The Data Examiner 04/23/2023

The Data Examiner – (Notable) Remarks:

** The idea that earbuds are more damaging to hearing than other headphone types is just false, said Cory Portnuff, an audiologist at the University of Colorado Hospital. “The misconception stems from the thought that, because an earbud sits farther into your ear, it would do more damage than something that sits farther away.” —- Hannah Seo

** Taylor Swift was quite the romantic when she burst on the scene in 2006. She sang about the ecstasies of young love and the heartbreak of it. But her mood has hardened as her star has risen. Her excellent new album, “Midnights,” plays upon a string of negative emotions – anxiety, restlessness, exhaustion and occasionally anger. “I don’t dress for women,” she sings at one point, “I don’t dress for men/Lately I’ve been dressing for revenge.” It turns out Swift is part of a larger trend. The researchers Charlotte Brand, Alberto Acerbi and Alex Mesoudi analyzed more than 150,000 pop songs released between 1965 and 2015. Over that time, the appearance of the word “love” in top-100 hits roughly halved. Meanwhile, the number of times such songs contained negative emotion words, like “hate” rose sharply. —- David Brooks

** It seems to me that a “three-strikes”-type approach to repeat offending is a start. Maybe the right number of strikes isn’t three. Perhaps it’s five. What is clear, however, is that more has to be done to set and enforce stringent limits on repeated criminal offending. —- Rafael A. Mangual, Head of research for the Manhattan Institute’s Policing and Public Safety Initiative, Author of Criminal (In)Justice: What the Push for Decarceration and Depolicing Gets Wrong and Who It Hurts Most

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** Women made up almost 14% of professional drivers in 2022, according to Women In Trucking, up from just 7.9% in 2018.

** Women have been joining the trucking industry at higher rates not just for driving roles, as women in dispatcher and safety roles both top 40%.

** Associations like Women In Trucking work to increase the rate of women drivers, technicians and executives, particularly younger women or those switching careers.

The Data Examiner – Lens:

Jack Nicholson has been seen for the first time in 18 months, hanging out on the balcony of his Mullholland Drive compound in Beverly Hills.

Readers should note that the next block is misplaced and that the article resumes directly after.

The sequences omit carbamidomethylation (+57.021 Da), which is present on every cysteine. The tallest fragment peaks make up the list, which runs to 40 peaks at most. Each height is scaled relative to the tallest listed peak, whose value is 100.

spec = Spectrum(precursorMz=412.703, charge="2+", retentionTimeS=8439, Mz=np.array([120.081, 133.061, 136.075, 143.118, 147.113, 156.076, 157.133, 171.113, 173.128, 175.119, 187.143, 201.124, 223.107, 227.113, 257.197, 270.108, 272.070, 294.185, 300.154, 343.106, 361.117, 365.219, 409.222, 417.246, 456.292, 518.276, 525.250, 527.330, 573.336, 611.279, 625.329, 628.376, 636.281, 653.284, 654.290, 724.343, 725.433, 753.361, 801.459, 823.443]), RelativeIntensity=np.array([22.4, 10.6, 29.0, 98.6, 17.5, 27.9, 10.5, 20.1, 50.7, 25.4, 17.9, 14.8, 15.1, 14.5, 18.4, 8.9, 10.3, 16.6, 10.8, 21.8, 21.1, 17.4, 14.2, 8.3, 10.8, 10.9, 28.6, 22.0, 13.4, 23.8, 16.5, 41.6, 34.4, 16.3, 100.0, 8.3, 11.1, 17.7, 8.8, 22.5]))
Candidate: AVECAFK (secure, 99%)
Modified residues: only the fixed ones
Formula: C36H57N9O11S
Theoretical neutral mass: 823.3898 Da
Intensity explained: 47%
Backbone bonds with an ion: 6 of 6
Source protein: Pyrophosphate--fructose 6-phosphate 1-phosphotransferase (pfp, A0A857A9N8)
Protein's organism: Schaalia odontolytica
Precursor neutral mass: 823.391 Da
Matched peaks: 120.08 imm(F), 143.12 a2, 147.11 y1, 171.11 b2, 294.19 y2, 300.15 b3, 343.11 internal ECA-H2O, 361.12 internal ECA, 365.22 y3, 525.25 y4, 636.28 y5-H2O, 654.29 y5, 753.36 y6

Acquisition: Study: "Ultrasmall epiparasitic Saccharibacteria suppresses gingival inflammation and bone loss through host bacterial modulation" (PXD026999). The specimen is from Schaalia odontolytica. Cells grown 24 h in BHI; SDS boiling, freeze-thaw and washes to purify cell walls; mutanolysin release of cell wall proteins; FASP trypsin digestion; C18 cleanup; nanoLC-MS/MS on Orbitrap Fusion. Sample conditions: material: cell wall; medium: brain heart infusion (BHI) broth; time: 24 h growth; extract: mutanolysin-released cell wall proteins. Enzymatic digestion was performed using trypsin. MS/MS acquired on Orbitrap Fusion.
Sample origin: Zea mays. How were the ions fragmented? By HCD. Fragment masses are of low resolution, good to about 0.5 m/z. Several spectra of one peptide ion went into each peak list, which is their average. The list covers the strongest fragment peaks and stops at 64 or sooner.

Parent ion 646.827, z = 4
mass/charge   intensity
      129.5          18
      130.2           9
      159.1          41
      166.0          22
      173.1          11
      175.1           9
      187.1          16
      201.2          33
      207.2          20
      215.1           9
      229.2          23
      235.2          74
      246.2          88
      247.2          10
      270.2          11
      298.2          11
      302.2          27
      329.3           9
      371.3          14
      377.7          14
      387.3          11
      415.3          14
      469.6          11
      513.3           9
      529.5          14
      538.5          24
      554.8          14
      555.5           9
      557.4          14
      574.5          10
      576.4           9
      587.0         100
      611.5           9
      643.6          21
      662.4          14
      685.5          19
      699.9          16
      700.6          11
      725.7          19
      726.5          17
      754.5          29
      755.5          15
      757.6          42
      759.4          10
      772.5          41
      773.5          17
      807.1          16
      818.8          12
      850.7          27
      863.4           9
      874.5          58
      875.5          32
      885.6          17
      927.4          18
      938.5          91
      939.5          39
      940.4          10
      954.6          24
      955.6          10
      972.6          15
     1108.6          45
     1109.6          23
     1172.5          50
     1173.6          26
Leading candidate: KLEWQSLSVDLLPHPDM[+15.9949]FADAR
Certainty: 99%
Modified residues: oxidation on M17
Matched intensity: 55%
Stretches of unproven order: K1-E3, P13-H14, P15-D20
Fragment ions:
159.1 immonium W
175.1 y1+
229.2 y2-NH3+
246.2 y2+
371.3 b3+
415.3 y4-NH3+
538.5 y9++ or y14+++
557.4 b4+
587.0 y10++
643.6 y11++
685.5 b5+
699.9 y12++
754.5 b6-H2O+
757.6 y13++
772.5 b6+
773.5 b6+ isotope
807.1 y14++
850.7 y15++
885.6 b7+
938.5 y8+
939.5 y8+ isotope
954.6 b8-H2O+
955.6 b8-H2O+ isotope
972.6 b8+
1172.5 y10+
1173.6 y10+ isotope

The Data Examiner – Watch:

** How stretching changes your muscles. WATCH

** What makes this frog’s tongue so fast and sticky? WATCH

** … and interviewing animals with a tiny mic. WATCH

The Data Examiner:

France Vs. Social Media Dishonesty

France is cracking down on influencers, taking aim at everything from crypto scams to filters. A proposed bill defines influencers as people who use their celebrity to promote goods, services, or causes in digital content in exchange for compensation. Basically, anyone from Kim K. to that Instagram lifestyle guru whose positive vibe is all thanks to this particular brand of essential oils.

If passed, it would: Require influencers disclose paid content. Ban paid promotion of cosmetic surgery and some financial products, including crypto. Require influencers to label photos and videos where their faces or bodies have been manipulated by filters or editing. Add banners to content promoting anything risky, such as gambling. If passed … violators of France’s bill would face six months of jail and a $328k fine. That sounds intense, but the bill asserts that yes, influencing is a real job and should be held to the same standards as other media or advertisers.

But wait, why filters? We’re not talking about puppy dog ears or … whatever is happening here. We’re talking about tools that promote unrealistic body types and beauty standards. Studies have found young social media users’ mental health and self-esteem is negatively impacted when they can’t look like influencers – who often achieve those looks via filters, photo editing, and cosmetic procedures. In 2019, The Guardian reported on “Snapchat dysmorphia,” a term coined by cosmetic doctor Tijion Esho to refer to people who want procedures to look like their filtered selfies. Norway passed a similar photo-editing law in 2021, though experts worry such regulations don’t address the root cause of body image issues, draw more attention to manipulated photos, and encourage people to go to greater lengths (e.g., surgery, extreme diets) to achieve desired looks.


** Teen overdose deaths have doubled in three years, an alarming trend amid a historic decline in drug and alcohol use among high school students.

** The main reason is fentanyl. Teens consume the powerful opioid unwittingly, packaged in counterfeit pills tailored to resemble less potent prescription medications. Drug traffickers lace pills with fentanyl to boost the black-market high. Dangerously addictive, fentanyl can be lethal, especially to children experimenting with drugs.

The Data Examiner – Readers Have Spoken:


We asked Examiner readers in all 50 of the United States and in 26 foreign countries for their thoughts. The Data Examiner readers have spoken.


Humans are very drawn to stories. They provide a sense of meaning and purpose.

The Data Examiner – Worth A Look:

1. Richard Finger
2. Ugly Mug Marketing
3. Nick Computer Network Expert

The Data Examiner – A Different View:…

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